Previous Chapters

Chapter 3: Business Continuity Planning

My key takeaways and crucial points

Planning for Business Continuity (BC)

  • Business Continuity Planning - BCP. The goal is to implement policies, procedures and processes so that a disruptive event has as little impact on the business as possible.
  • BC activities are focused at a high level and center on business processes (strategic)
  • DR (disaster recovery) focuses on technical activities (tactical)
  • Overall BCP goal is providing a quick, calm, efficient response to emergencies, enhance ability to recover from a disruption

Business Organization Analysis

  • Operational departments - responsible for core services
  • Critical support services - other groups responsible for systems upkeep
  • Corporate security teams - first responders
  • Senior executives - ongoing viability of the organization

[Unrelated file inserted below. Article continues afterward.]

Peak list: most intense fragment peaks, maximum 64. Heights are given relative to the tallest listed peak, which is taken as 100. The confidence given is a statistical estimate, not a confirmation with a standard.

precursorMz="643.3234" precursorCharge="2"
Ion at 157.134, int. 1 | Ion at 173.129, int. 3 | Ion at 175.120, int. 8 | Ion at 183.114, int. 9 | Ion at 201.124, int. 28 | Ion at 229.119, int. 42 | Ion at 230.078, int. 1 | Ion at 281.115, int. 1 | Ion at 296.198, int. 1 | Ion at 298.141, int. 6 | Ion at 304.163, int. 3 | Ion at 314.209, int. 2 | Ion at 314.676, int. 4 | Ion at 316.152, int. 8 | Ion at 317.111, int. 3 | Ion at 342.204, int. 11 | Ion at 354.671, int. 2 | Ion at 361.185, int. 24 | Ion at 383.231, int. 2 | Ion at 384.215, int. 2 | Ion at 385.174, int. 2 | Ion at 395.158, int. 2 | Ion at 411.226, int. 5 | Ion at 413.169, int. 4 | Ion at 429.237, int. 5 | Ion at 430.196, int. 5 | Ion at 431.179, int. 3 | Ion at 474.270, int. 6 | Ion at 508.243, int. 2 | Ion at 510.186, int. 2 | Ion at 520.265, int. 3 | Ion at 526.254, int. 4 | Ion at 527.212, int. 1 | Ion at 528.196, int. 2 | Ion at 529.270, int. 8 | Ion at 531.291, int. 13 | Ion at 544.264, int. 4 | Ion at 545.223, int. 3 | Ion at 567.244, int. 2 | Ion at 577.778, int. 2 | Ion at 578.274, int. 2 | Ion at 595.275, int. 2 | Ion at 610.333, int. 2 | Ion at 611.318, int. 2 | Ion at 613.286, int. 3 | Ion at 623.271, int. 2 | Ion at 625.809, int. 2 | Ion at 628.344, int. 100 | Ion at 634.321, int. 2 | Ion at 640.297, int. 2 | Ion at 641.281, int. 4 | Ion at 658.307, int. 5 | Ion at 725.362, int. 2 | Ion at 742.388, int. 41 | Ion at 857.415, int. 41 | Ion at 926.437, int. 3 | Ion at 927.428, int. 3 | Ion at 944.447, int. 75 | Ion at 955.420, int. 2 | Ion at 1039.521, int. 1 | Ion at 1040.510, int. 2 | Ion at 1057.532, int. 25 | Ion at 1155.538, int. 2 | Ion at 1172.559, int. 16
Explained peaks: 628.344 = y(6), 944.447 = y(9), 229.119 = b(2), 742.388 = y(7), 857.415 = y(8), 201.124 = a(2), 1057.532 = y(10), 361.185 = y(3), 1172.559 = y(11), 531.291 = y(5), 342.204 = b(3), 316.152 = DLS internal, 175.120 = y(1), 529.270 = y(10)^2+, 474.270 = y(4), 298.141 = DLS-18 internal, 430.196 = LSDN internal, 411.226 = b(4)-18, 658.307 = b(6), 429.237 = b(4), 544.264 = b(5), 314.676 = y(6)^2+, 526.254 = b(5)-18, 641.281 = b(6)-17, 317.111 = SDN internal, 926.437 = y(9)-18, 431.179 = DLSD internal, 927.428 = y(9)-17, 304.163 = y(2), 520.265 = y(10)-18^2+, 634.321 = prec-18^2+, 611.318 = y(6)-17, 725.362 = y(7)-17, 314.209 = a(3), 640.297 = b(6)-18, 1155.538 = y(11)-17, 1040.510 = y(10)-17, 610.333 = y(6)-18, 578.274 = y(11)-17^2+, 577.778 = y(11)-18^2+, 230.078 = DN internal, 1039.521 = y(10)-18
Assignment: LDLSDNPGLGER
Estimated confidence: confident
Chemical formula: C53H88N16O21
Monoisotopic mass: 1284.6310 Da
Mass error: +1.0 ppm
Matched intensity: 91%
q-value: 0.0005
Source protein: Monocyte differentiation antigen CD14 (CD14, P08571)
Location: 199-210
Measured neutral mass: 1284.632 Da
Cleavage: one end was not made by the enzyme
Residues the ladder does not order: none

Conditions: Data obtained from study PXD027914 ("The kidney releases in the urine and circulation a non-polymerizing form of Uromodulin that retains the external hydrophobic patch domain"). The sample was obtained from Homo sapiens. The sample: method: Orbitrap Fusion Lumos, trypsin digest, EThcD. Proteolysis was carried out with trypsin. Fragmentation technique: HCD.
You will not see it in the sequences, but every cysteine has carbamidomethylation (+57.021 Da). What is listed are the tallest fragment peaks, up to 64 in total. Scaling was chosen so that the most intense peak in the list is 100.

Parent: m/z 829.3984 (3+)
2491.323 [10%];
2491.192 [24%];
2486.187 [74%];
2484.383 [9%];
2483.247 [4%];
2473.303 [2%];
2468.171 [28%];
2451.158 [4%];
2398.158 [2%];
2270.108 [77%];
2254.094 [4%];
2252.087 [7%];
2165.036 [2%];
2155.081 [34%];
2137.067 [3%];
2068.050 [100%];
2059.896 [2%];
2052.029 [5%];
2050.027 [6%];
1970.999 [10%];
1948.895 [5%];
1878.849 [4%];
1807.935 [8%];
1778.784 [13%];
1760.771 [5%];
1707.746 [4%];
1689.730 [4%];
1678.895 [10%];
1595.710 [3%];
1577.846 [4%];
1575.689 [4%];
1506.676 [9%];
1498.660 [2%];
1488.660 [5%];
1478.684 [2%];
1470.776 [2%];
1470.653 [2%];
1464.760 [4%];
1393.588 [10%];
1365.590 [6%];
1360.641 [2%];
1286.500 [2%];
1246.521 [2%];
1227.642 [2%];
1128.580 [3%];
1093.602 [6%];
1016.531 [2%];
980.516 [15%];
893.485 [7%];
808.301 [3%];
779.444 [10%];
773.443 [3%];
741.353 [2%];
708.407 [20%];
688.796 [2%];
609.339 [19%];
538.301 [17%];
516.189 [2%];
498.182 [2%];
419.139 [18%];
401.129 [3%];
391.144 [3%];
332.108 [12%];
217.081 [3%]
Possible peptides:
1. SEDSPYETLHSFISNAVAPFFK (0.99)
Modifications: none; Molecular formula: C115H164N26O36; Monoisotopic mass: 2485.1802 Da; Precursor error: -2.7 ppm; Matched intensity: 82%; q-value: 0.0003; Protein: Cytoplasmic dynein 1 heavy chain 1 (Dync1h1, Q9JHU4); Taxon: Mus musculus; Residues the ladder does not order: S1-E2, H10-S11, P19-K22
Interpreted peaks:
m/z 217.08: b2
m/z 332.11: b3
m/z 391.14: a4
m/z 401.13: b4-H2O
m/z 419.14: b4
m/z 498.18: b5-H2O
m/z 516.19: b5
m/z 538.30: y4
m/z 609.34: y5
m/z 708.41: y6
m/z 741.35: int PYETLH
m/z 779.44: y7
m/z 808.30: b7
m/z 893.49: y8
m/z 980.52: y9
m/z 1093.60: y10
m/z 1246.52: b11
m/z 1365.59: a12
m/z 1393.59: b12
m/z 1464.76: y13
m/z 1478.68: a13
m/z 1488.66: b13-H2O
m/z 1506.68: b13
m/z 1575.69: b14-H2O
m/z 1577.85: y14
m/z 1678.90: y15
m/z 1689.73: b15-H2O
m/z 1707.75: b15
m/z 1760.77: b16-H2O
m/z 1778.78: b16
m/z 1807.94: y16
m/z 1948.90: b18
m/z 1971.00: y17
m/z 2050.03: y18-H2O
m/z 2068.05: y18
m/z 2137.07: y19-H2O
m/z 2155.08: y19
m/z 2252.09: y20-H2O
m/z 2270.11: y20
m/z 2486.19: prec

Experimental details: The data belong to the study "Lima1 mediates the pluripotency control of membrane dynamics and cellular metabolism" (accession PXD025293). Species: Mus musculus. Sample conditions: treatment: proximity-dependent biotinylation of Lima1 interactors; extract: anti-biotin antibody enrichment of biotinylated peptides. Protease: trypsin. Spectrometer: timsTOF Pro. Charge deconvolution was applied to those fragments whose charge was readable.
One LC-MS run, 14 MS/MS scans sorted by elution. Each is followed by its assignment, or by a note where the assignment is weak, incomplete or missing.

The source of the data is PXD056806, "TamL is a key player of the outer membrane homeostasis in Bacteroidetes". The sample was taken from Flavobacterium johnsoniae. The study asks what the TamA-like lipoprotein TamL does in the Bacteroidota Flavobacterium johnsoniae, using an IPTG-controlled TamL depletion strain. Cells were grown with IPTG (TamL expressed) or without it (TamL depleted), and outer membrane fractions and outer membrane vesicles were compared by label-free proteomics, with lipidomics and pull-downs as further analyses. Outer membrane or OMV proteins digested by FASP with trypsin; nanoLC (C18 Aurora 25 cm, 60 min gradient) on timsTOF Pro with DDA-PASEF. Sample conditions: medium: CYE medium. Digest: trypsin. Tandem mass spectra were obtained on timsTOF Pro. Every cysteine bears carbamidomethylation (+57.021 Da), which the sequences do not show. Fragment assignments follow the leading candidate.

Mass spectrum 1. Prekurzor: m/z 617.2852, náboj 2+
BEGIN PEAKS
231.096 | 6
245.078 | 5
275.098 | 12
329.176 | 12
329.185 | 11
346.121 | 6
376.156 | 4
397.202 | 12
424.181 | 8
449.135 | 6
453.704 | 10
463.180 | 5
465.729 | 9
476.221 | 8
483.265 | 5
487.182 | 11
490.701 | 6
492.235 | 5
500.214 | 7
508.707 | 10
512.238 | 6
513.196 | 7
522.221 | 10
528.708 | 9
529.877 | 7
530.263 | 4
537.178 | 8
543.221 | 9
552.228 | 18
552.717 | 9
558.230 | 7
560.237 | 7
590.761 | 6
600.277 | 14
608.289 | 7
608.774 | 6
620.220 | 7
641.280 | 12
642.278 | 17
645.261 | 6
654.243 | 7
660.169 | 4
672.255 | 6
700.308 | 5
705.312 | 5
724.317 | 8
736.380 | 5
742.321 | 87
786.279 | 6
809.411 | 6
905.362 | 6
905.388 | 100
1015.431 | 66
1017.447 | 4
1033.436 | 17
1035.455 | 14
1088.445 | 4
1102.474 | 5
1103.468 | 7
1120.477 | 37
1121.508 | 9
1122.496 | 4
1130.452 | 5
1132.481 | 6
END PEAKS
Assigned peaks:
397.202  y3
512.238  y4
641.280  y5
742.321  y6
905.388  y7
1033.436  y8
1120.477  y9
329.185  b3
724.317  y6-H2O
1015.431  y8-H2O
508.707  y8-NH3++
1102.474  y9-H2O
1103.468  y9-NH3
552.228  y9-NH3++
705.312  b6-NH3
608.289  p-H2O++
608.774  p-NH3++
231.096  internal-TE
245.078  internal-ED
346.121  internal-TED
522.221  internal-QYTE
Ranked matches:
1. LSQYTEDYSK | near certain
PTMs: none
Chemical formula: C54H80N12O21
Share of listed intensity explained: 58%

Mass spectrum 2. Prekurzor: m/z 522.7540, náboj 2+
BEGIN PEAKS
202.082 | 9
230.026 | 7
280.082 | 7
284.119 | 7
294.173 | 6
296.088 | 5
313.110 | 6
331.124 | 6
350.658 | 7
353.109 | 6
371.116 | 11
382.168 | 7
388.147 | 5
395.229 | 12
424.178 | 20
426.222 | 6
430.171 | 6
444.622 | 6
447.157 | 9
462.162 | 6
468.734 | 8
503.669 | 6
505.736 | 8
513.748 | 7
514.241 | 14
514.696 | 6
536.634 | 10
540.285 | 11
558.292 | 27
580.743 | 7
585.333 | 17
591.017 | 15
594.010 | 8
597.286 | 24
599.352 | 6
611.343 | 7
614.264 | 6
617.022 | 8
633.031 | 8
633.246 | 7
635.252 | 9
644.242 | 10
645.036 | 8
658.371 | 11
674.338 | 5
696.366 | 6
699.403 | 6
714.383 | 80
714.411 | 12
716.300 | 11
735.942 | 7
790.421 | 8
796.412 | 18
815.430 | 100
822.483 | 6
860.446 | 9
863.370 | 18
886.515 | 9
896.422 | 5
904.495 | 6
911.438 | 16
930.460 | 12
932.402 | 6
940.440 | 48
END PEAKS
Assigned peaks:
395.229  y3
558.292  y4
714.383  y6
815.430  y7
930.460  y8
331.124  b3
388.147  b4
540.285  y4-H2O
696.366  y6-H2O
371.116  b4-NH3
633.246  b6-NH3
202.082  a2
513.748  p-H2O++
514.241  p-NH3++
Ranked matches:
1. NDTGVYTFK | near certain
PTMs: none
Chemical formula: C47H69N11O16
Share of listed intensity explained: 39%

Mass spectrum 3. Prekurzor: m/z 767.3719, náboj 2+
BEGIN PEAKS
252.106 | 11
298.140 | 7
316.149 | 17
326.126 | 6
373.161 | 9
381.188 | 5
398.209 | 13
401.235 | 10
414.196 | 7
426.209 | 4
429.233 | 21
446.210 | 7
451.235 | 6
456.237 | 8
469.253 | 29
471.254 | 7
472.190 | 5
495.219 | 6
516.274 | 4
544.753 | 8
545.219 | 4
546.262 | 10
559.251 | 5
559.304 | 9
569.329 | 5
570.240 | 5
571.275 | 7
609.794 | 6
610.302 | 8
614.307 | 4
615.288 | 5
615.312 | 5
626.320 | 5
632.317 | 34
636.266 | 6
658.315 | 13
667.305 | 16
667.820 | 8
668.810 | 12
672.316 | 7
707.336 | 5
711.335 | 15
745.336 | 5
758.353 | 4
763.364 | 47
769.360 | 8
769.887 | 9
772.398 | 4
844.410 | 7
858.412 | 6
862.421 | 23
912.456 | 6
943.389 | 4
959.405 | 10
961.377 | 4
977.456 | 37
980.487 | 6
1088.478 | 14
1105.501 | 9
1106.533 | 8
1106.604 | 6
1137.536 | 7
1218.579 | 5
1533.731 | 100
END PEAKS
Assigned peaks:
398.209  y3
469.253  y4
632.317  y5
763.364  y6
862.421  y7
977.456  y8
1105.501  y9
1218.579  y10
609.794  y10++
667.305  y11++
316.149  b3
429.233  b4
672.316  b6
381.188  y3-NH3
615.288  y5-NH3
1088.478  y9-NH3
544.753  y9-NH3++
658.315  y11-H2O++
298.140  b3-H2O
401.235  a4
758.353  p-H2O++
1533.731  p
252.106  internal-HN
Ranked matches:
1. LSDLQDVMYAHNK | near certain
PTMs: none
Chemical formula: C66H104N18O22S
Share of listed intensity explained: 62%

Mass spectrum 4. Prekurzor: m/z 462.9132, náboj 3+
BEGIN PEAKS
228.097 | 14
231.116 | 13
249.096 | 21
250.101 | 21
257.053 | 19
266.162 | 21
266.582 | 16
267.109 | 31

• Be sure to account for headquarters and also branch offices

BCP Team Selection

  • Representatives from each org’s departments
  • Team members from the functional areas
  • IT subject matter experts
  • Cybersecurity
  • Facility management
  • Attorneys
  • Human resources
  • Public relations
  • Senior management
    • Without an active senior management presence, your BCP plan will suffer or fail

Resource Requirements

  • Four elements
    • Project scope and planning
    • Business impact assessment
    • Continuity planning
    • Approval and implementation
  • BCP is often expensive, requires a large amount of resources
    • Being out of operation is more expensive - identify the costs incurred by the business for each day that the business is down
  • Public firms have a fiduciary responsibility to have these plans, also financial intuitions, pharma manufacturers
  • Service level agreements likely obligate a BCP

Business Impact Assessment (BIA)